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Video Games as Archaeological Sites: Treating digital entertainment as built environments

Reinhard, Andrew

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  <identifier identifierType="DOI">10.5281/zenodo.582927</identifier>
      <creatorName>Reinhard, Andrew</creatorName>
      <affiliation>University of York</affiliation>
    <title>Video Games as Archaeological Sites: Treating digital entertainment as built environments</title>
    <subject>media archaeology</subject>
    <date dateType="Issued">2017-05-19</date>
  <resourceType resourceTypeGeneral="BookChapter"/>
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    <rights rightsURI="">Creative Commons Attribution 4.0 International</rights>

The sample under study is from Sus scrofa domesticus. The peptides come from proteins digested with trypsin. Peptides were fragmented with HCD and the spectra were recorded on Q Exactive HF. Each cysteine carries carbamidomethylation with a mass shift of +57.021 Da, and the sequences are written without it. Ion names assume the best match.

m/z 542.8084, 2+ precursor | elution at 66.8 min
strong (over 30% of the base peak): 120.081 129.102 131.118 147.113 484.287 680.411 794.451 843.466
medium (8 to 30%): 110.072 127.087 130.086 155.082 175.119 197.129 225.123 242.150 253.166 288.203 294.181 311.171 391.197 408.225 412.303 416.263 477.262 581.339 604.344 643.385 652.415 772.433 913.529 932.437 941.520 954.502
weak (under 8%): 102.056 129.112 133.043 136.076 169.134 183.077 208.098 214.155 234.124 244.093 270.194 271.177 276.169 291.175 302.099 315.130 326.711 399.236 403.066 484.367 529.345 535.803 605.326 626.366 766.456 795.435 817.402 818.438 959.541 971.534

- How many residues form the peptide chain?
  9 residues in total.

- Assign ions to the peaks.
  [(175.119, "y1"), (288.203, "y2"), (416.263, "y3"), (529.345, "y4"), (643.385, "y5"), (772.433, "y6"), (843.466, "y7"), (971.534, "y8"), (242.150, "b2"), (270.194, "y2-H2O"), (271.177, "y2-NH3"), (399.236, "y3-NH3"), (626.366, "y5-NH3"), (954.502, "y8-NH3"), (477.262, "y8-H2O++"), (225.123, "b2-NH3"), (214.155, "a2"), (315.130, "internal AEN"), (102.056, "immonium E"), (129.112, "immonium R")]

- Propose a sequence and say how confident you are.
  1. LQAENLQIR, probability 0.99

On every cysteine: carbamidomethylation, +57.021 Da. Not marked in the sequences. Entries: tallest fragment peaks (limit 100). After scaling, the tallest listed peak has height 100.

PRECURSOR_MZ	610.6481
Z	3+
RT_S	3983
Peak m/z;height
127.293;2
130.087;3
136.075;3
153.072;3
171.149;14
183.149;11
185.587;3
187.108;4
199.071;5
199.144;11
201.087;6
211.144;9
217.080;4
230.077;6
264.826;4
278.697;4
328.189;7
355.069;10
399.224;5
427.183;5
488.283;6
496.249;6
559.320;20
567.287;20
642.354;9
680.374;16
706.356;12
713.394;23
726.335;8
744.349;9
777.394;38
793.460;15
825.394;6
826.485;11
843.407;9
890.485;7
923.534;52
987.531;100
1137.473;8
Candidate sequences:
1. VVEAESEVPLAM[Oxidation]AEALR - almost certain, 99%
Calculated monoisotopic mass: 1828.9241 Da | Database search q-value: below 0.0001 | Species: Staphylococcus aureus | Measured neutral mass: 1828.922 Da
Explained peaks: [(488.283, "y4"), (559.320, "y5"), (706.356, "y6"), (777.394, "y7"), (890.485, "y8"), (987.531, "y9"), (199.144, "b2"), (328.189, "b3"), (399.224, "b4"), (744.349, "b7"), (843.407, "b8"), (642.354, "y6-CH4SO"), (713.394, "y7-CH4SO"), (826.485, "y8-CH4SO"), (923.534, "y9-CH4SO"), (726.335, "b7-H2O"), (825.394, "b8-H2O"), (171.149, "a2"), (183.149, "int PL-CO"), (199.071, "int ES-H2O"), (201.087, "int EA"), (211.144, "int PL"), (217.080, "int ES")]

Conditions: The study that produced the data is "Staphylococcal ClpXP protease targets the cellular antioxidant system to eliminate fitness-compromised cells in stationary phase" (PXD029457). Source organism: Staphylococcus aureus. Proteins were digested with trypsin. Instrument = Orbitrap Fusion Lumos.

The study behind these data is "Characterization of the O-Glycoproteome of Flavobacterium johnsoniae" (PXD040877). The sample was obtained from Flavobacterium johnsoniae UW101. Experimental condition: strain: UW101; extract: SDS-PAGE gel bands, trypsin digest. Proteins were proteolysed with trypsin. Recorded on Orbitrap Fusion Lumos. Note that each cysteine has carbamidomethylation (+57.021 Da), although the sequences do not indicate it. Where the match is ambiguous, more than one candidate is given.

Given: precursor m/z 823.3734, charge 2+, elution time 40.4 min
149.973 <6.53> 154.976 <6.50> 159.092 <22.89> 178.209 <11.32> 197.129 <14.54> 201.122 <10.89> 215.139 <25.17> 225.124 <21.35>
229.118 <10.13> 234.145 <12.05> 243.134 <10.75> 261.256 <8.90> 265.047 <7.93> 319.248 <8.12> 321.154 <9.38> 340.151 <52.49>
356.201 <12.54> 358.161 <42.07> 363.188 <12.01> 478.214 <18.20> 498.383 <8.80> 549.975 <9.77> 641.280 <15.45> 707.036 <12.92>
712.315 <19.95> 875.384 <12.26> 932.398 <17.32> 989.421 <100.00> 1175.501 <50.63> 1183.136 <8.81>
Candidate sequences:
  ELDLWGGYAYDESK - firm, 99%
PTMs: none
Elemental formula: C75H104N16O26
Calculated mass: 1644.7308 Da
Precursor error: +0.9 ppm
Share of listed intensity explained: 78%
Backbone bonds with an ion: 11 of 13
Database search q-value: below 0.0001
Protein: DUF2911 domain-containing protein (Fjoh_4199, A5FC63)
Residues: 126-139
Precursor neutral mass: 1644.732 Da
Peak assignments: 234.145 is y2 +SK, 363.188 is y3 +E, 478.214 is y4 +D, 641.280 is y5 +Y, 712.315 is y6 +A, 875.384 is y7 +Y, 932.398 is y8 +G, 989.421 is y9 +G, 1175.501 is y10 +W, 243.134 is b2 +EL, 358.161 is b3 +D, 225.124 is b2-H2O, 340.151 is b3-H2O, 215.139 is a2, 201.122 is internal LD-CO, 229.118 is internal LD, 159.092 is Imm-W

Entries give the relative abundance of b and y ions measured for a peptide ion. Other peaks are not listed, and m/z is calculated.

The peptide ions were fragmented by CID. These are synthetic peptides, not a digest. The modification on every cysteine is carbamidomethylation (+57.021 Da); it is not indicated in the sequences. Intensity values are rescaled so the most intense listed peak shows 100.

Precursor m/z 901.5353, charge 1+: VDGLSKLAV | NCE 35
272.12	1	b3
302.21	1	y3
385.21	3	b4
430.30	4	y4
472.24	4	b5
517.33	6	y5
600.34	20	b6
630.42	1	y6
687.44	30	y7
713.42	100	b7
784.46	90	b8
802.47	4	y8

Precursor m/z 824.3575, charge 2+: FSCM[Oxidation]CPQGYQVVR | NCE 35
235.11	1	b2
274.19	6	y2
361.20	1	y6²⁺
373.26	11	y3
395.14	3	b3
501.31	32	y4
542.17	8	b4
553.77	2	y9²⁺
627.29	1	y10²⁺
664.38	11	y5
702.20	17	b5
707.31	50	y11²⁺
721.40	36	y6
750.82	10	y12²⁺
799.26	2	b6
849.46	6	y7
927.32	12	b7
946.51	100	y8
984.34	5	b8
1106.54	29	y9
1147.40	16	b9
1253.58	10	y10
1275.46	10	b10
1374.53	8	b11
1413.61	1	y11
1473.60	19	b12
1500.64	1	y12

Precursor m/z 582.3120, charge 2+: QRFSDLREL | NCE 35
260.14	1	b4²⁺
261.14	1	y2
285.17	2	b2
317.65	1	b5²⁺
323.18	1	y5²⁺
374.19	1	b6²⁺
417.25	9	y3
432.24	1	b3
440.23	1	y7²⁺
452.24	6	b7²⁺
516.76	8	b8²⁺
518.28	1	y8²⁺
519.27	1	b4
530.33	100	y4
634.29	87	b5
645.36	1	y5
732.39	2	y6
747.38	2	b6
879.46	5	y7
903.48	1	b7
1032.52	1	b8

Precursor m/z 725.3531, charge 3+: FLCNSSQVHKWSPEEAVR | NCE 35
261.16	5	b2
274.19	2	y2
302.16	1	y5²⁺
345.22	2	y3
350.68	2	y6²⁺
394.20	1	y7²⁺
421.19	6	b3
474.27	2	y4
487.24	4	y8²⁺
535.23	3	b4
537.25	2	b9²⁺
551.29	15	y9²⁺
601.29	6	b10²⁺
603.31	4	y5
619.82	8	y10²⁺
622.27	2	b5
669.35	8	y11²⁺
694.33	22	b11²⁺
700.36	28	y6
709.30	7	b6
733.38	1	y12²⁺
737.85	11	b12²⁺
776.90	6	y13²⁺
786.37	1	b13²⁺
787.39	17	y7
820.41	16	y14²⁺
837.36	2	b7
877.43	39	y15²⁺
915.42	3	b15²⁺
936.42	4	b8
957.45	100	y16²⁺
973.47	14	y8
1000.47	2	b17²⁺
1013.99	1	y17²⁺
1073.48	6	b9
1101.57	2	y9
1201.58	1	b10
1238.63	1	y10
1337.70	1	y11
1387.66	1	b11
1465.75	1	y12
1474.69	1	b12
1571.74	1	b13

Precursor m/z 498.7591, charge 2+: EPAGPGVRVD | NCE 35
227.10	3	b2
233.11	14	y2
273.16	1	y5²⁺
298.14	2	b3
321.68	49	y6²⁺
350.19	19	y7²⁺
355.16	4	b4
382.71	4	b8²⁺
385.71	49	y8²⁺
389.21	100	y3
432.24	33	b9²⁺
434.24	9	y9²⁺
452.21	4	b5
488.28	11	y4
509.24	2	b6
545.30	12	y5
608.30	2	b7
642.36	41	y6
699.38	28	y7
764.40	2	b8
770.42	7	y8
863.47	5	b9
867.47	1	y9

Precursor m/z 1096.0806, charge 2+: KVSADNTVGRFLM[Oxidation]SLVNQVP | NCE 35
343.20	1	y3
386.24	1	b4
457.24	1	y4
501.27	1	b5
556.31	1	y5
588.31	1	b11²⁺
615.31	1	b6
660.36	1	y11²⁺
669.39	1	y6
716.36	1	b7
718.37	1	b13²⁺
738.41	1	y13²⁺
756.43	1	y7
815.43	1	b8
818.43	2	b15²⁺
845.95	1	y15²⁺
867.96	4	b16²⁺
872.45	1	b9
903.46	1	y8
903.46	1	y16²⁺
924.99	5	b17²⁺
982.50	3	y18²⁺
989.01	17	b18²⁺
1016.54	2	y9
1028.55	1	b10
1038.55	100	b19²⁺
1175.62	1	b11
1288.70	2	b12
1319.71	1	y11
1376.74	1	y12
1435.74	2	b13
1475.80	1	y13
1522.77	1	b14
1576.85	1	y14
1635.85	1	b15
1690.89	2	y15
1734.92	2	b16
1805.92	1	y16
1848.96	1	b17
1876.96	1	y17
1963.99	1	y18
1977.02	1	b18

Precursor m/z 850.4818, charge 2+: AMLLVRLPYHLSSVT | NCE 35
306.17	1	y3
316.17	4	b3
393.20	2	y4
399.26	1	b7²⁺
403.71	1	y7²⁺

<rights rightsURI="info:eu-repo/semantics/openAccess">Open Access</rights>
    <description descriptionType="Abstract">&lt;p&gt;A video game is a built environment, something made by people for other people to use – and in some cases ‘inhabit’ if the game is really, really good. A video game is also an archaeological site. This chapter seeks to explore this idea in detail, treating it as less of an analogy and more as a way of applying archaeological methods and interpretation to digital interactive media/entertainment. &lt;/p&gt;</description>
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